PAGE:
By John Wallace
An emphasis on patient safety and satisfaction along with a focus on caregiver safety make lifting and moving patients a very important aspect of care in hospitals, surgical centers and healthcare facilities across the United States.
A 2013 study calls for government action to require the use of safe lifting and moving devices in healthcare settings. The report “The Case for Caring Technology” produced by Patient & Family stresses the use of new technology when it comes to moving patients. It also includes examples of improper techniques for lifting and moving patients.
An increasing number of obese patients in the U.S. are adding to the ill effects many associate with repositioning or moving patients. Many newer patient lift systems reduce or eliminate the need for caregivers to risk injury when moving those under their care. This is one reason the market is expected to grow in the next decade.
An increase in the number of surgeries and procedures expected due to the number of aging baby boomers with health issues is also expected to impact the patient lift system market. When more individuals need or elect for surgeries, there will be an increased demand for devices that provide the safe and effective lifting and transport of patients.
The Patients & Family report suggests that caregivers should not manually lift more than 35 pounds of body weight. This recommendation is impossible without patient lift systems when it comes to transporting a patient from a bed to a chair, a shower to a bathtub or onto a stretcher.
“Indeed, a typical bedside nurse lifts two tons a day,” according to the report.
In the operating room, nurses are often required to help move and position patients. Patient lift systems make this task easier and safer for the caregivers as well as the patients.
Manually lifting patients can also cause concern regarding the possibility of slips, trips, fainting or muscle spasms by a patient that can cause sudden unexpected movement. The report states that it is impossible to predict that a manual lift of a patient will be safe.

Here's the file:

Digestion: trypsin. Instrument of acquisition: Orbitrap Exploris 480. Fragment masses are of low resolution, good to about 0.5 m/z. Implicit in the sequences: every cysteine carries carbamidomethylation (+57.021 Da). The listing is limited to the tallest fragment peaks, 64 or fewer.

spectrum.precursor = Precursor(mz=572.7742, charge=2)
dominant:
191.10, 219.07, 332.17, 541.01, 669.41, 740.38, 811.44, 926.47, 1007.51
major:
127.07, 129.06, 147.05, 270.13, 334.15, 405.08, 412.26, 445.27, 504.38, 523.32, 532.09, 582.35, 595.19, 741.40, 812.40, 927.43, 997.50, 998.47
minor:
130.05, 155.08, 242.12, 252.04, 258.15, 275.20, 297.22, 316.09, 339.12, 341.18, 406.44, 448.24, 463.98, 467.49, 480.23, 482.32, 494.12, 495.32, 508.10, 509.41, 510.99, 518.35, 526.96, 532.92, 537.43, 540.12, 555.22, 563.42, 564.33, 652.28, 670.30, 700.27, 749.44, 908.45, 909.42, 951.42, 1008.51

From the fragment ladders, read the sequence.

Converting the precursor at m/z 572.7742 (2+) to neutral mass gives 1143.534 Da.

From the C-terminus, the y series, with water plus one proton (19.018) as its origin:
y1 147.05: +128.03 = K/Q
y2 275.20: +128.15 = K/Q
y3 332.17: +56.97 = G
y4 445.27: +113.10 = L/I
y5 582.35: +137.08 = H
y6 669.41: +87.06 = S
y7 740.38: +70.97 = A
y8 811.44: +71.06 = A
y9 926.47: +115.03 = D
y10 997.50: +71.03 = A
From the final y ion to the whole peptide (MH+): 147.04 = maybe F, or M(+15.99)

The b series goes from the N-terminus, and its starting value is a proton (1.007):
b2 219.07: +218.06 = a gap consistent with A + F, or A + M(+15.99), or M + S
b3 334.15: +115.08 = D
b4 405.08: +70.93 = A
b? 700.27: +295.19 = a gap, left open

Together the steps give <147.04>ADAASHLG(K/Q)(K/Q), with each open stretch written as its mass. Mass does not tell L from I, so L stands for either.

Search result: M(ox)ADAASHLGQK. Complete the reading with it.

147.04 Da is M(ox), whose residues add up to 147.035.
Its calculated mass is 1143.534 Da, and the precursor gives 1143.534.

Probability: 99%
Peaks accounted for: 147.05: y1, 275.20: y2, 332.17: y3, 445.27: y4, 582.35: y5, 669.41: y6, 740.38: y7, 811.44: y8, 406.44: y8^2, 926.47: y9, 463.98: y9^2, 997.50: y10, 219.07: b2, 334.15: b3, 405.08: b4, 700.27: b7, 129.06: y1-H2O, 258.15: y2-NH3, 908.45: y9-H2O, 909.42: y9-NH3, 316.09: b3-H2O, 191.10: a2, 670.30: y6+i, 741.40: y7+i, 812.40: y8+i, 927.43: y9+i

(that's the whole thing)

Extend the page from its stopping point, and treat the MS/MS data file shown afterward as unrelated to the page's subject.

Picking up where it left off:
In 2013, eight states had “safe patient handling laws,” and the U.S. Veterans Health Administration has made it a policy for all of its facilities.
OSHA is also a proponent of the use of technology to make patient handling and movement safe.
“Patient transfer and lifting devices are key components of an effective program to control the risk of injury to patients and staff associated with lifting, transferring, repositioning or movement of patients,” according to the agency’s Safe Patient Handling website. “Essential elements of such a program include management commitment to implement a safe patient handling program and to provide workers with appropriate measures to avoid manual handling; worker participation in the assessment and implementation processes and the evaluation and selection of patient handling devices; a thorough hazard assessment that addresses high risk units or areas; investment in equipment; care planning for patient handling and movement; training for staff; and program review and evaluation processes.”
“The education and training of healthcare employees should be geared towards assessment of hazards in the healthcare work setting, selection and use of the appropriate patient lifting equipment and devices, and review of research-based practices of safe patient handling,” the website adds.
Injuries to healthcare workers can be expensive and that is another reason facilities are expected to invest in patient lift systems.
“The monetary cost of failing to adapt new methods and technologies is substantial, and encompasses medical expenses, disability compensation and litigation,” according to a recent article on ISHN.com. “Direct and indirect costs associated with only back injuries in the healthcare industry are estimated to be $20 billion annually. Injuries that leave providers in chronic pain cause functional disabilities, absenteeism, and high turnover and make workers less productive, less attentive and more susceptible to further injury. As many as 20 percent of nurses who leave direct patient care positions do so because of risks associated with the work.”